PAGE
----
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Aron, L. (1990). One Person and Two Person Psychologies and the Method of Psychoanalysis. Psychoanal. Psychol., 7(4):475-485.

(1990). Psychoanalytic Psychology, 7(4):475-485

One Person and Two Person Psychologies and the Method of Psychoanalysis

Lewis Aron, Ph.D.

The distinction between a monadic theory of mind (a one-person psychology) and a relational theory of mind (a two-person psychology) is crucial in understanding psychoanalytic concepts. However, some psychoanalytic theorists see these two models as essentially complementary whereas others see them as contradictory and irreconcilable.

I argue that the artificial distinction between clinical theory and metapsychology obscures the recognition that the most fundamental psychoanalytic clinical concepts and procedures were formulated and historically understood as one-person phenomena. Transference was not conceptualized as an interpersonal event occurring between two people but was rather understood as a process occurring within the mind of the analysand.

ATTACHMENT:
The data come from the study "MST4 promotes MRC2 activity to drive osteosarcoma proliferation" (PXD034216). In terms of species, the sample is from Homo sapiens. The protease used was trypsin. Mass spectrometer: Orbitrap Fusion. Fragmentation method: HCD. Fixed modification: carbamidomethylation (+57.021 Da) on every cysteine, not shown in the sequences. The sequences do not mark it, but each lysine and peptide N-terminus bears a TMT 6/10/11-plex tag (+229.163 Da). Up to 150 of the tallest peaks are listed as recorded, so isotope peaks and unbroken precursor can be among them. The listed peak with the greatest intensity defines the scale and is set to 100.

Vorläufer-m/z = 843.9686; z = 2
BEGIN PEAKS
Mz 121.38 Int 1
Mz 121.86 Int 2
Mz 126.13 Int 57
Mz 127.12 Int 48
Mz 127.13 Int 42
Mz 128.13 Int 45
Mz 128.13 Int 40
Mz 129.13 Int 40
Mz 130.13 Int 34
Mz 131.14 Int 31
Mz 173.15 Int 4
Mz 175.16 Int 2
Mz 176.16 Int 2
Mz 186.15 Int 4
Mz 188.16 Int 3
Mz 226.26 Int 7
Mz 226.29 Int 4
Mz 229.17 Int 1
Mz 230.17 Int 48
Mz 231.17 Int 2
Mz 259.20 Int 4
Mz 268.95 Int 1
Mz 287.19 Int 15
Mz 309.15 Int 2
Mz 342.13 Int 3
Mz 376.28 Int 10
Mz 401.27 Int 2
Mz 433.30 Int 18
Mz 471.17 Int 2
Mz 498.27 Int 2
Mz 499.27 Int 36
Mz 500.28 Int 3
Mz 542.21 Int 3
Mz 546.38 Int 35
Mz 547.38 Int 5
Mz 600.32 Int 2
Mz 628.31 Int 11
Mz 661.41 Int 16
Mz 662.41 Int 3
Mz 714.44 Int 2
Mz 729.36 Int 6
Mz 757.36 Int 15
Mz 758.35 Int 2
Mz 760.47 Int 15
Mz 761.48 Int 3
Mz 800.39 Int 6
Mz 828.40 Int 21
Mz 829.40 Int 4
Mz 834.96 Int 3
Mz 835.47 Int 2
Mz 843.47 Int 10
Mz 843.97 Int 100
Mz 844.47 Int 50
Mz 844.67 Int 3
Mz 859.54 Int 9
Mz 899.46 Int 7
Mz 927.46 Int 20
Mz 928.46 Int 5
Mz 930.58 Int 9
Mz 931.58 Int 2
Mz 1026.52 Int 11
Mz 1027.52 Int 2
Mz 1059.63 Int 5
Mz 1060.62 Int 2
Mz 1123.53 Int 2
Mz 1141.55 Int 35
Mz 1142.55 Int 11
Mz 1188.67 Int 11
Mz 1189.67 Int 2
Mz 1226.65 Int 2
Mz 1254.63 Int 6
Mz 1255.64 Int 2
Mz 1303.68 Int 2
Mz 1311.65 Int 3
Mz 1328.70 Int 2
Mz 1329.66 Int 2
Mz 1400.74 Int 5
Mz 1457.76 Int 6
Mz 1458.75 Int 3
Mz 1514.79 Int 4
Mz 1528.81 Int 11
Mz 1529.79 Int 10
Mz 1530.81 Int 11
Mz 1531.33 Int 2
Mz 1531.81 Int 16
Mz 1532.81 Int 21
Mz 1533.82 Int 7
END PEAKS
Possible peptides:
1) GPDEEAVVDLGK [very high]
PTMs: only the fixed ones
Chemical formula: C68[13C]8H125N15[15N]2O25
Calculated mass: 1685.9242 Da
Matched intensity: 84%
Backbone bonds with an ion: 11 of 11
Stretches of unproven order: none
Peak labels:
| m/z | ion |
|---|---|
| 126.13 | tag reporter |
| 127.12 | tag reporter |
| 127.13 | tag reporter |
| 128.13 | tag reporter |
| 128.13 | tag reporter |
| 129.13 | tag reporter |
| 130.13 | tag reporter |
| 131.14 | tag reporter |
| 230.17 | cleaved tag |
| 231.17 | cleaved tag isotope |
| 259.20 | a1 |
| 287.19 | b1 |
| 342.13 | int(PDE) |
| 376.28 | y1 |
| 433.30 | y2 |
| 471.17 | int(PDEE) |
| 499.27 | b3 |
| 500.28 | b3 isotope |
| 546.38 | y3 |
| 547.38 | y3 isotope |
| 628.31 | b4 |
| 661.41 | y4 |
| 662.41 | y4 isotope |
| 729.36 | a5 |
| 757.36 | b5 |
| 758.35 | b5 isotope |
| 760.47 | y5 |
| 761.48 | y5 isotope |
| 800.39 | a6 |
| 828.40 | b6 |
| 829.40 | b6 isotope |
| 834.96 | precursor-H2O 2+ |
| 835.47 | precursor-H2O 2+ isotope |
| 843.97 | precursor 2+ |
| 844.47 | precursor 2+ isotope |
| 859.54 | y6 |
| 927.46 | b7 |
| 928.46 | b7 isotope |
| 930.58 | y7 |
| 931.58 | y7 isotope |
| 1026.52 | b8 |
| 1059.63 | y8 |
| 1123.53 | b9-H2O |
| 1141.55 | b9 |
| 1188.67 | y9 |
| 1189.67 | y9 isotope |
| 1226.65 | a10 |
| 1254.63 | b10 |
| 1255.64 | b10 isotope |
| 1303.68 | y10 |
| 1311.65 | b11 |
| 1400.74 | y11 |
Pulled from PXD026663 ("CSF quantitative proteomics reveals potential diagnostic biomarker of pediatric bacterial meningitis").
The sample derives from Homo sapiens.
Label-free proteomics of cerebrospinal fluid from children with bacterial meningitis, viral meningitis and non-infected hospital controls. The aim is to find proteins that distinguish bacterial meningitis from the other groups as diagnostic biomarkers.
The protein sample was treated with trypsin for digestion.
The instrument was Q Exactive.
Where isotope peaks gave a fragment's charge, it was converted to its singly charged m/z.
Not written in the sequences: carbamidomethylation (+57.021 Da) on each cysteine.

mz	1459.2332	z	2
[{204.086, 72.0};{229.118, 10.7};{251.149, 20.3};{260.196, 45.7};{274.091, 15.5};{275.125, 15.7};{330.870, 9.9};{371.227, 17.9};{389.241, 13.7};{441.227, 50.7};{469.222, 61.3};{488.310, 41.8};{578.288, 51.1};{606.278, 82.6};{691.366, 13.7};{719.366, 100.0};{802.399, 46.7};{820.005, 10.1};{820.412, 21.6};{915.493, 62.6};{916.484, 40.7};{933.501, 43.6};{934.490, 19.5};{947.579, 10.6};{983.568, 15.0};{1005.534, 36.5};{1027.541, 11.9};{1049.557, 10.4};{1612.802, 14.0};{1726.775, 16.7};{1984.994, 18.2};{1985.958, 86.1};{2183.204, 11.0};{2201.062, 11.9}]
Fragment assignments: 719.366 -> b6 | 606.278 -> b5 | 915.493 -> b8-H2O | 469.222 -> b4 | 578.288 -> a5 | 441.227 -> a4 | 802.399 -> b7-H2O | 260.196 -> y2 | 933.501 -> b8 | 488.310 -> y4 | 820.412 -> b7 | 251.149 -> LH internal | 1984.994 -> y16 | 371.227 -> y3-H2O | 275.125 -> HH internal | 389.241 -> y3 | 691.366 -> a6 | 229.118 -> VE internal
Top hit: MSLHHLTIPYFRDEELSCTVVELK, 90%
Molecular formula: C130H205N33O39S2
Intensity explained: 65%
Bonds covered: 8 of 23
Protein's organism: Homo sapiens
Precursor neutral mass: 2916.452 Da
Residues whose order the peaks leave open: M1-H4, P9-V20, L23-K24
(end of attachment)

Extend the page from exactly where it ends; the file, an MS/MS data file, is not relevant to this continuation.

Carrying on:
The article attempts to extricate fundamental clinical concepts from the quasibiological drive theory that has dominated both our metapsychology and our clinical theory, and to reexamine the value of these clinical concepts within a relational, contextual, and intersubjective framework. The article examines the method of free association in order to illustrate the different implications of one-person and two-person psychologies. I propose that a two-person or relational field theory does not need to neglect or minimize the intrapsychic, the importance of fantasy, psychic reality, or the centrality of bodily and childhood experience.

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